Gordon must again be front and center in the Browns' passing offense this year, which means that players like Little, Benjamin and Bess must all be capable of drawing defensive attention away from him.

The major task for wide receivers coach Scott Turner (son of Norv) will be to continue to improve Gordon's game—primarily when it comes to route-running—while also helping to build chemistry among the receivers as a unit and between the receivers and Weeden. 


John Settle, Running Backs Coach

Quarterbacks need more help than just what their receivers and offensive line can give them—they also benefit from a good running game. It's important to run the ball effectively to make things like play-action passes pay off.

John Settle, the Browns' running backs coach, joined the team after spending the previous two seasons with the Carolina Panthers and new Browns head coach Rob Chudzinski, who was the Panthers' offensive coordinator.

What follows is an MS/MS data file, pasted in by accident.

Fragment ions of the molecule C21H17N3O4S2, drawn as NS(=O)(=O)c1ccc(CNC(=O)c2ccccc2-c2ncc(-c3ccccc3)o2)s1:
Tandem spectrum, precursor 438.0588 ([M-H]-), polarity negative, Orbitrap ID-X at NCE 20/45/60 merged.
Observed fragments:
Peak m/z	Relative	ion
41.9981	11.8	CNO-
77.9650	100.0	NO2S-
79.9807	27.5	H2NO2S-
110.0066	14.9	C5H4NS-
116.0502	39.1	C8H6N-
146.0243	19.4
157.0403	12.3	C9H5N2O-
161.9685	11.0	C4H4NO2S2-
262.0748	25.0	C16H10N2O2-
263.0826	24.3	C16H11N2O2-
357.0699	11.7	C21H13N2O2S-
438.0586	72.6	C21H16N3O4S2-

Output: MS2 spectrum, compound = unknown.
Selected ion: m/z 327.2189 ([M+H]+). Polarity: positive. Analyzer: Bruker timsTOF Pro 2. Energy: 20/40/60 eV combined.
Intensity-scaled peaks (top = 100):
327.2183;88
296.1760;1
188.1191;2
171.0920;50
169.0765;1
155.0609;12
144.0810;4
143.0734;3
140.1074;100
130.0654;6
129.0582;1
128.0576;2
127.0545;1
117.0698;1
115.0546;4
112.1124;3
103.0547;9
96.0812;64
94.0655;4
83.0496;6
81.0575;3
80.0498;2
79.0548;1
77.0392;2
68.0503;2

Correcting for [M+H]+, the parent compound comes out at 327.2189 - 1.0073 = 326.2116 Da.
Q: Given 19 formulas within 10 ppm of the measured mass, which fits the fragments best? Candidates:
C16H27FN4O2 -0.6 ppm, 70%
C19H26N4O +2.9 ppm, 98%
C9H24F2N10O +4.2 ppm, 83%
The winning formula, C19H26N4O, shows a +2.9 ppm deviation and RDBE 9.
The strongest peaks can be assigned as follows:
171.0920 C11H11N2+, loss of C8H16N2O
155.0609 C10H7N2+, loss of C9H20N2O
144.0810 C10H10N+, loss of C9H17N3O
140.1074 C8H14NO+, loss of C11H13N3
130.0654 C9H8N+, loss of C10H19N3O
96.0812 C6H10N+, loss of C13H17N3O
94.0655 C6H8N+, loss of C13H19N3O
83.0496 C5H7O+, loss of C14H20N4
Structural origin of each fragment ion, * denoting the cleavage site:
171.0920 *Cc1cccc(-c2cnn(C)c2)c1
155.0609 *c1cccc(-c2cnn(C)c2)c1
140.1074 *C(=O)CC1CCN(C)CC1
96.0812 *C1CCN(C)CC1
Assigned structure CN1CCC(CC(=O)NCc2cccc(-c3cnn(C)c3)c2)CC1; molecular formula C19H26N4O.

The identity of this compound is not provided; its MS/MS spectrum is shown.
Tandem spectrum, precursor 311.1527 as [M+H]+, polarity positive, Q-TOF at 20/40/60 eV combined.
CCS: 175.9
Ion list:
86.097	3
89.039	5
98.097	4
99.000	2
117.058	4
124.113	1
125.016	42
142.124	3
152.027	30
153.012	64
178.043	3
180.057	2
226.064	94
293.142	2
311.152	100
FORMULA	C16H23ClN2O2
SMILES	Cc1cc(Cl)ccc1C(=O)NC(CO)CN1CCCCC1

His experience with big-name backs like DeAngelo Williams and and Jonathan Stewart (as well as with mobile quarterback Cam Newton) should serve the Browns and running backs Trent Richardson and Montario Hardesty well.

Last year, Richardson wasn't healthy, with first a preseason knee procedure and later broken ribs cutting into his effectiveness. At full health, Richardson should be more of a force; if the Browns can get him back into looking as he did at the University of Alabama, they'll have themselves a powerful weapon who can take some of the pressure off of Weeden.

Not to be forgotten, Norv Turner also has an acclaimed record of identifying and coaching up talented running backs. The combination of Turner running the overall offense and Settle joining him when it comes to the backs could make this a mean ground-and-pound team that is augmented by well-timed, deep passing from Weeden. 

As Weeden continues to get his footing in the NFL, a good running game led by Richardson will allow him to do more with less. 


Ray Horton, Defensive Coordinator

It's not just the coaches on the offensive side of the ball who can help Weeden this offseason—it's also the defense, namely coordinator Ray Horton.

Whether in padded practices or in shorts, Weeden will be spending his days with the first team this summer staring down Horton's swift pass-rushing defense. Horton's mantra is "attack," and his blueprint is the Pittsburgh Steelers, where he was the secondary coach from 2004 until 2010.